Tag Archives: book query

The Most Important Thing I Learned as an Author

Very early in my writing career, I attended a large conference on the West Coast. One of the panels lined up representatives from 5 publishers, some of the largest houses in the world beside some of the most highly regarded smaller houses.
One question came up from the audience about pitches. The attendee said, “I’ve heard I’m supposed to put sales information and comparisons in my pitch. But what exactly are you looking for and where can I find that information?”
The first response from a pubishing executive at a large house was, “I don’t know but perhaps someone else can answer this.”
The acquisitions editor from the smaller house said, “I don’t know either.”
And so on down the line.
Yes, every one of the five individuals responsible for finding the next gem in the slush pile said, “I don’t know.”
One tried to be helpful by adding, “But I know it when I see it.”
Well, you might have guessed that the mood in the room grew very ugly. The remainder of the 45-minute session was spent blasting the panel with outrage or asking ever-more sarcastic questions about how on earth authors were supposed to break in if even the folks at the top didn’t know what they were looking for in a pitch.
I was as angry as the rest. WTF, anyway?
Soon after that conference, I calmed down. I realized the most important lesson in my career:
You must know the market before you approach publishers and agents. You must hold their hands and guide them through the process of understanding why your book is a good financial risk for them to take.
You are the best advocate for your own work. Own it, and own your skill.

7 Ways to Make an Agent or Publisher Say Yes!

Traditional publishing is growing again. Sales are up, ebooks have become another channel rather than the death of books, and disruption is creating beneficial changes. Here are 7 ways to make an agent or publisher say, “Yes!” to your manuscript.
1. Write a fantastic manuscript. Tap into your passion and write something that relates to that. You’ll produce a much better manuscript that way.
2. Run the manuscript through beta readers. Use your writer’s group, friends who are readers and writers, or a professional editor to spot those critical flaws you’ve missed because you’re too close to the story.
3. Create a professional query letter (see Dec 18 post for more).
4. Create supporting submission materials. For a nonfiction book, this is a book proposal. For fiction, this means a bio that includes your platform, a synopsis, and an overview of marketing opportunities the author can fulfill. Juvenile fiction and nonfiction needs an author bio as well as an overview of current trends, additional books from the author, and marketing opportunities.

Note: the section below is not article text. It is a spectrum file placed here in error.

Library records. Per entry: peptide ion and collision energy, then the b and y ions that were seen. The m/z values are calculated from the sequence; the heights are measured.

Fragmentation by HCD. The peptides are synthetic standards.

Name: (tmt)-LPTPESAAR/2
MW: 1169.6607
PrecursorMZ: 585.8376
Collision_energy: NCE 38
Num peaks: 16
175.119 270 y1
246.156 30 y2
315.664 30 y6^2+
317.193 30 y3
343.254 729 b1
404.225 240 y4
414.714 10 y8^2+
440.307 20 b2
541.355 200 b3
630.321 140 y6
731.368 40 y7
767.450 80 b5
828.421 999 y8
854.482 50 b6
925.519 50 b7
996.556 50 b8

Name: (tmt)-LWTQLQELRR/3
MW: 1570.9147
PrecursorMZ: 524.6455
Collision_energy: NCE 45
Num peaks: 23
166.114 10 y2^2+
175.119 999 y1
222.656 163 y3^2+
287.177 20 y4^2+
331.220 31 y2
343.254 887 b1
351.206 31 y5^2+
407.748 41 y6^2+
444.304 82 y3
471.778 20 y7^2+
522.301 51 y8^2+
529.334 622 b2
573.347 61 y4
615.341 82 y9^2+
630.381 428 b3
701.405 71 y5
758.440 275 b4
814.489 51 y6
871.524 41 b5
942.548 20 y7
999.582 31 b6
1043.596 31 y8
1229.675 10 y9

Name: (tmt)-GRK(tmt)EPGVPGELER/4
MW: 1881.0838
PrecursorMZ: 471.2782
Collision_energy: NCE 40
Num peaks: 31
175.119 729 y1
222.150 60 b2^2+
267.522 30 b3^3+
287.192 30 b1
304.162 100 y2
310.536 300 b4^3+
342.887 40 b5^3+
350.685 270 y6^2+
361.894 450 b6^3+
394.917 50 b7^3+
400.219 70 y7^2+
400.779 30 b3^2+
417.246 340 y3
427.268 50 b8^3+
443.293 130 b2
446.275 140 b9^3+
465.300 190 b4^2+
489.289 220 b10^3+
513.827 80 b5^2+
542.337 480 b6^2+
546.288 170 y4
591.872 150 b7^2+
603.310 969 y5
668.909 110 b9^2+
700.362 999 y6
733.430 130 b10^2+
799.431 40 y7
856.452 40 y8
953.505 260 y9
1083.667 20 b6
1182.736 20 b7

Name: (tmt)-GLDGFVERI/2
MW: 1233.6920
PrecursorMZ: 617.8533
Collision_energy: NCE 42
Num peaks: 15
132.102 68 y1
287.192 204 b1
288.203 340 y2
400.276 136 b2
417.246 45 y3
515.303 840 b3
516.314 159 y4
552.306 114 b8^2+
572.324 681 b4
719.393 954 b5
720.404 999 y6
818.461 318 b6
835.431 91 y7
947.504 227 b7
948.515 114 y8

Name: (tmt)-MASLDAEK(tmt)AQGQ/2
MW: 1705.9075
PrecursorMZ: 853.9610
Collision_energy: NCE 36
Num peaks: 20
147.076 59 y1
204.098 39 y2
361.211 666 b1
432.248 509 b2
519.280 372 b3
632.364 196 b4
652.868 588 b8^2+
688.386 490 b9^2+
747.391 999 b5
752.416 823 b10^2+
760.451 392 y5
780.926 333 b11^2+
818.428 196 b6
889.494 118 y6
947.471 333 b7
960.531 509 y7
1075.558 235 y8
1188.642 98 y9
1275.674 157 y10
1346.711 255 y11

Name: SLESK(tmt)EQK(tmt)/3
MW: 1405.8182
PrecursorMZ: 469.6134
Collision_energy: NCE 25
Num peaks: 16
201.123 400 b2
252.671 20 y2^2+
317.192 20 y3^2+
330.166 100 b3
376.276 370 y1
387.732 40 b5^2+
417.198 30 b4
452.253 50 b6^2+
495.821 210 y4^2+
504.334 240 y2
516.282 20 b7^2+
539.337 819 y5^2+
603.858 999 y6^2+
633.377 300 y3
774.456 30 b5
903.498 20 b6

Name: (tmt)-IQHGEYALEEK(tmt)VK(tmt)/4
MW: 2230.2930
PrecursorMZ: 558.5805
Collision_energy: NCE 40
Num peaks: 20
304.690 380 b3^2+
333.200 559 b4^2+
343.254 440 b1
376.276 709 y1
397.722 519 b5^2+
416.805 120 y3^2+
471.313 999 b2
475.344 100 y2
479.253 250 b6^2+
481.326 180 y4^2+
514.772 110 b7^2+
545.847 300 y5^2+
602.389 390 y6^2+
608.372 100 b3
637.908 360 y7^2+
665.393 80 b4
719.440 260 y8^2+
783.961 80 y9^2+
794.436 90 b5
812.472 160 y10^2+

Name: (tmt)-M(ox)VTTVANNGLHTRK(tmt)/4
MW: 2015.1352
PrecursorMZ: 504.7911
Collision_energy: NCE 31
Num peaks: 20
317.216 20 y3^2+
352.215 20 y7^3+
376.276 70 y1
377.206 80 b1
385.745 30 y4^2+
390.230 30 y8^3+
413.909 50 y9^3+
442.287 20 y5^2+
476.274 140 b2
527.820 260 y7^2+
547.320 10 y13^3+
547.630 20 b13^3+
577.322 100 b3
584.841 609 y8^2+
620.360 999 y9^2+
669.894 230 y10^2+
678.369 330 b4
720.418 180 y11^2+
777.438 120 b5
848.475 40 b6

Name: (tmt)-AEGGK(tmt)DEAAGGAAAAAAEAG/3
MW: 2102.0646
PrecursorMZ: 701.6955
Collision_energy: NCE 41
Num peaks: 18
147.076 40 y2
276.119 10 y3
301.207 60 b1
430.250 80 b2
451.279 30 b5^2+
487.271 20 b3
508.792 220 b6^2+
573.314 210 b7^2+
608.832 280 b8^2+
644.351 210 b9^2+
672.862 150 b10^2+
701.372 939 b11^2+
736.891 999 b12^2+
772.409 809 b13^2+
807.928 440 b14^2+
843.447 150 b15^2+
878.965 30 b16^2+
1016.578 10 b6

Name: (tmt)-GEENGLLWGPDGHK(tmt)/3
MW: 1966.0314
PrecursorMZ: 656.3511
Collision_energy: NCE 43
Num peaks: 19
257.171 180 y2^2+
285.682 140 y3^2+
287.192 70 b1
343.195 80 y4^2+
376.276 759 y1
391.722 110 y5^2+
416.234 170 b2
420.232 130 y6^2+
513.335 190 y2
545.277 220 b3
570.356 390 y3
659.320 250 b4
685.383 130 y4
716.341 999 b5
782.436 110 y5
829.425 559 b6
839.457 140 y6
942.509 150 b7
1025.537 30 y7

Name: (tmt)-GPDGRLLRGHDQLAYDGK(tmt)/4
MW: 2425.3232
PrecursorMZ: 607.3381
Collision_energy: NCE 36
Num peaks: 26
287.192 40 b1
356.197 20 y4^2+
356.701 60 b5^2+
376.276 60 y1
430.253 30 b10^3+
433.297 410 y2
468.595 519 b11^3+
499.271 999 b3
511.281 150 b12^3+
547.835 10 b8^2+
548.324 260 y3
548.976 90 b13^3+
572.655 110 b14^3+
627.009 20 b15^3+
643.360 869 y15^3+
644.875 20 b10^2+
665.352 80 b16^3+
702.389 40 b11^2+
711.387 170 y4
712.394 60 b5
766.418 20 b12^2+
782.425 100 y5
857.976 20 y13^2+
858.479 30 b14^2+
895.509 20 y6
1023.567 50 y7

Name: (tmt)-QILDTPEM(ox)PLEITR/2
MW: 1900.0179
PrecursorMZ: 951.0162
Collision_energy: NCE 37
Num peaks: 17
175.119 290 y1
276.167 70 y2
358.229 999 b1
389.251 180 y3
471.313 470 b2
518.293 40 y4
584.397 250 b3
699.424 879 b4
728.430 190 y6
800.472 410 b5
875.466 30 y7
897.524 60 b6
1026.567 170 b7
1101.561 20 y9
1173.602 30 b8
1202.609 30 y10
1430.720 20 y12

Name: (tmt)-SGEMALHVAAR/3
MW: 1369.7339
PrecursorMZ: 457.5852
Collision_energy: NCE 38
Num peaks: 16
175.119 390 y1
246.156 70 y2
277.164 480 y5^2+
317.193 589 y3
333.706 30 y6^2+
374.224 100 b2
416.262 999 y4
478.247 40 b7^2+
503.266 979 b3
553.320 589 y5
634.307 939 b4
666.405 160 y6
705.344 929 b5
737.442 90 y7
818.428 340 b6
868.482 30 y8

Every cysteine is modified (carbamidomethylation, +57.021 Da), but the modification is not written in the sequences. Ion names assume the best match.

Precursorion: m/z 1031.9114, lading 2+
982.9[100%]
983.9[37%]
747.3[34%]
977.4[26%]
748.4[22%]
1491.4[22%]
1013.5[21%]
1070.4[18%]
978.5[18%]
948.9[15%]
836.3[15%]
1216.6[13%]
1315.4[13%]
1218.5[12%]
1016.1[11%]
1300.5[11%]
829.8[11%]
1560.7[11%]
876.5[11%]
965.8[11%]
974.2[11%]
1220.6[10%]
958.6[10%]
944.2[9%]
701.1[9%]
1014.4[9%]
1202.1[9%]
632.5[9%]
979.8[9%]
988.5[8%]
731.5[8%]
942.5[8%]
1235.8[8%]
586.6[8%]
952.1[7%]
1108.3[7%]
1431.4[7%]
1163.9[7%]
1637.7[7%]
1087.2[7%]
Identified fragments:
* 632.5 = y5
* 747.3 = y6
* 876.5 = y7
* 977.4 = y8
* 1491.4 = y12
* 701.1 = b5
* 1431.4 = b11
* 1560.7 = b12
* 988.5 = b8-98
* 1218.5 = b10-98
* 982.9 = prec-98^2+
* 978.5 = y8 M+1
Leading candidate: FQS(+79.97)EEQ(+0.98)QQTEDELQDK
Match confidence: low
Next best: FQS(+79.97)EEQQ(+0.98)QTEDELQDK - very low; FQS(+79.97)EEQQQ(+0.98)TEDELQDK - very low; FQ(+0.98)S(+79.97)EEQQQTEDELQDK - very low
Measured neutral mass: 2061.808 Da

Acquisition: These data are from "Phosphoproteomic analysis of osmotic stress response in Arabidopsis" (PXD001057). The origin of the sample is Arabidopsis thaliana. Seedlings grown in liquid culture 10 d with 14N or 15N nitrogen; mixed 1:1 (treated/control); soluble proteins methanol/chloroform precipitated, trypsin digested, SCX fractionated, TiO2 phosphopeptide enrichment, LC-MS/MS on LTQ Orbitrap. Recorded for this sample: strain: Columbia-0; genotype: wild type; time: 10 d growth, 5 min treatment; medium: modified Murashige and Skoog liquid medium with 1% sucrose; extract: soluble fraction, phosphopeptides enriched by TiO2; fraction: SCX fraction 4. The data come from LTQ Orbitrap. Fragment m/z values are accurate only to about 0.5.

5. Contact the right agent or publisher for your project. Rather than blasting out hundreds of emails, select one agent or publisher every day to contact. You’ll also save yourself time in the long run and eliminate a lot of frustration.
6. Approach agents before you approach publishers. Once you’ve submitted to a publisher, agents generally can’t resubmit on your behalf. A rejection is a rejection in the minds of the publisher. Don’t sink your agent’s ability to represent you to their full network before you even begin. Help an agent say yes by letting them do their job.
7. Keep moving foward. Mention your next project…then stay busy with it while you wait to hear back.

3 Common Flaws that Sink Query Letters

In the twenty years I’ve been connecting authors with agents and publishers, I’ve rewritten a lot of query letters. The most common flaws that keep writers from capturing an agent or publisher’s attention are:
–Lack of a tagline. This is a single sentence that encapsulates the protagonist’s journey, the story’s universal appeal, the audience, and the category. Although queries can succeed if they don’t have taglines, the agent/publisher will have to read the entire first paragraph (or more) before their interest is sparked. That’s too long. Taglines captivate in ten words.
–Descriptions that confuse and/or fail to evoke an emotional response. The one or two paragraphs that describe the story need to relay the protagonist’s journey and the universal aspects of the story. In order to do this, these paragraphs must be clear, concise, and evoke the emotional tone of the story. Too much detail, inclusion of details that aren’t important at this initial review stage, and the wrong details are just some of the ways the description fails to open the door.
–Skipping any information about the author. Writer’s don’t have to be celebrities to get book deals. They do have to make a connection with the agent or publisher, however. This works two ways. First, it makes the agent or acquisitions editor a champion for the manuscript. Second, it proves that the author can find ways to connect with readers.
Avoid these three common flaws and improve your chances of being offered a contract.